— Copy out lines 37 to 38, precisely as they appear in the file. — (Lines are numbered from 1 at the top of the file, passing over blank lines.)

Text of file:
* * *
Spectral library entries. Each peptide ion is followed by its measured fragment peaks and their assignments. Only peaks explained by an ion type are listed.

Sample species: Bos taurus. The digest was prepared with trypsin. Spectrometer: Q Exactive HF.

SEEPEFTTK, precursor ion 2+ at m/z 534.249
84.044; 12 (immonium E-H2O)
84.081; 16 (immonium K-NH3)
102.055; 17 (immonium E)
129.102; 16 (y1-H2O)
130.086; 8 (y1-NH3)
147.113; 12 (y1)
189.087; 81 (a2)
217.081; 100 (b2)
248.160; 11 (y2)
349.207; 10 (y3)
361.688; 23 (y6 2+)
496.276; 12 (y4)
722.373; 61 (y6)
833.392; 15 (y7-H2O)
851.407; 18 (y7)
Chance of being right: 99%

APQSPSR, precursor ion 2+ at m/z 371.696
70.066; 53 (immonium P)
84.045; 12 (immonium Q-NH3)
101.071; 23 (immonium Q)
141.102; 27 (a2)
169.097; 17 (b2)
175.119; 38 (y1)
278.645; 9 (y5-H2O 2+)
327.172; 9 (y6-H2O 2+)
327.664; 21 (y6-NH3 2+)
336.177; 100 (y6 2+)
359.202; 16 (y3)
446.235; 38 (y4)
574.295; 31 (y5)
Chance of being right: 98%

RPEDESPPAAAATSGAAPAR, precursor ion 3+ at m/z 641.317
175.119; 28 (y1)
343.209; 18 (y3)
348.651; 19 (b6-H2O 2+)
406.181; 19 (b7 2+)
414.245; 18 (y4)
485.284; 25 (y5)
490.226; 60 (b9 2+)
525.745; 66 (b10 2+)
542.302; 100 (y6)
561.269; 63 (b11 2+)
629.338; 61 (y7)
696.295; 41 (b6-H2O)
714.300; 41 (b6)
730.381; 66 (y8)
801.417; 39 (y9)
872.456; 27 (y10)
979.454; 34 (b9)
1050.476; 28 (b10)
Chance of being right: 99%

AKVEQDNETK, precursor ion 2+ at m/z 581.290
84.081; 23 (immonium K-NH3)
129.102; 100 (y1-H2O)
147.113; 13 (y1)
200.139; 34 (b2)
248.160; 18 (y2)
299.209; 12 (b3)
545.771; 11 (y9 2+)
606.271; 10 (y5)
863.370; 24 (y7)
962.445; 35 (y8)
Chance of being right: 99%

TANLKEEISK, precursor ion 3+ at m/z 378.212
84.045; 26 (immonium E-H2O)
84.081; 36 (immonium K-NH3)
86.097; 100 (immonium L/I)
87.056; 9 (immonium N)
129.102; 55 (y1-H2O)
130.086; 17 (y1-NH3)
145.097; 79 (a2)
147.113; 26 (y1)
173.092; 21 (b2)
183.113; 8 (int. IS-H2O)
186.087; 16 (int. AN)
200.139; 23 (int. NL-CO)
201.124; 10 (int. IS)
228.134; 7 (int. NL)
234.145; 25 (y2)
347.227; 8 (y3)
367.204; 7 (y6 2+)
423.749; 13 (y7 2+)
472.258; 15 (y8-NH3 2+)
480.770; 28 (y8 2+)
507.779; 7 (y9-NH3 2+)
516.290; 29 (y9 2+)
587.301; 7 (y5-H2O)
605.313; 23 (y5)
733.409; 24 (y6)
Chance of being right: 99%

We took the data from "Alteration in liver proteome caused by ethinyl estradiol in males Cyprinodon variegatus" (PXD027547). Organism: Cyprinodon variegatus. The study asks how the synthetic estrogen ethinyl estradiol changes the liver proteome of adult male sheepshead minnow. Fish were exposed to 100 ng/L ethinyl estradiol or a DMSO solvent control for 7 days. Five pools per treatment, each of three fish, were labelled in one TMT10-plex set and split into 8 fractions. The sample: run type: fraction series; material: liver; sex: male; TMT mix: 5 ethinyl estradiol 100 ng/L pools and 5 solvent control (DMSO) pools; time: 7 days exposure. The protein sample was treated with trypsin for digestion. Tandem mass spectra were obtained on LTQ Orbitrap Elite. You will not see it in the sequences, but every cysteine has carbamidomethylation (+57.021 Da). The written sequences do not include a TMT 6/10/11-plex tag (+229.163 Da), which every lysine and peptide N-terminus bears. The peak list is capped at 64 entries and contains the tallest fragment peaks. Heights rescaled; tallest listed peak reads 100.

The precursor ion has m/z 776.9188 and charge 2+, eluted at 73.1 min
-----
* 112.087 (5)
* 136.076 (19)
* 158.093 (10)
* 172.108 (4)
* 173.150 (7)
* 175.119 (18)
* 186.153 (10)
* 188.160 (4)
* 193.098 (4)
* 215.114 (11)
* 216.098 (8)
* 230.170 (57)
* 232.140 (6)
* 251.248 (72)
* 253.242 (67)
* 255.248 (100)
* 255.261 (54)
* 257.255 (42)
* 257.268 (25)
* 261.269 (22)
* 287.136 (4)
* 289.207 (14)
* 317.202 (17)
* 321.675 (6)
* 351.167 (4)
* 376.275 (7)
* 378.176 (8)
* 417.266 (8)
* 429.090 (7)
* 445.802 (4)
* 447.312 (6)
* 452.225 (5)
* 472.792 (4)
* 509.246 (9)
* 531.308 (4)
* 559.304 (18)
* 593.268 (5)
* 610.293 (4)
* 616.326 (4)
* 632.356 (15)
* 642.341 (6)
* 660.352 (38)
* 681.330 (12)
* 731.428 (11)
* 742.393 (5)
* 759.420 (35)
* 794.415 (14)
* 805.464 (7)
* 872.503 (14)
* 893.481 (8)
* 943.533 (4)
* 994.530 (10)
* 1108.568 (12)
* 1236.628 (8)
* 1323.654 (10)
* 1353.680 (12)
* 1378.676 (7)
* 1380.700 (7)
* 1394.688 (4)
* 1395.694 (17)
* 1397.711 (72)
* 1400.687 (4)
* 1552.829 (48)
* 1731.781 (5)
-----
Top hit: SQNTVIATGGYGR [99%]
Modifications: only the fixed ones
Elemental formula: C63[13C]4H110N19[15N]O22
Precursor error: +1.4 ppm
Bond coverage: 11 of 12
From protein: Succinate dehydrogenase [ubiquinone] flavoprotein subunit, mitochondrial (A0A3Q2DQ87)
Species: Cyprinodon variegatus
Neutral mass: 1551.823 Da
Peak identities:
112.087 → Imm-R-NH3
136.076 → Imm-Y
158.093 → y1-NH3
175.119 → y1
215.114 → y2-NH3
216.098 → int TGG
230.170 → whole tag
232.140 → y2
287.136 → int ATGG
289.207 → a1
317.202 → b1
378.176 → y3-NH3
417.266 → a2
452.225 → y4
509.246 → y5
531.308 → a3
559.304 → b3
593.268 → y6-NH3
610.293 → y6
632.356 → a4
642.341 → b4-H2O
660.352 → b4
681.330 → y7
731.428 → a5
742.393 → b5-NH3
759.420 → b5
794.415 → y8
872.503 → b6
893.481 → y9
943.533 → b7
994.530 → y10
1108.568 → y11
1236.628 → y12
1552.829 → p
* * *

343.209; 18 (y3)
348.651; 19 (b6-H2O 2+)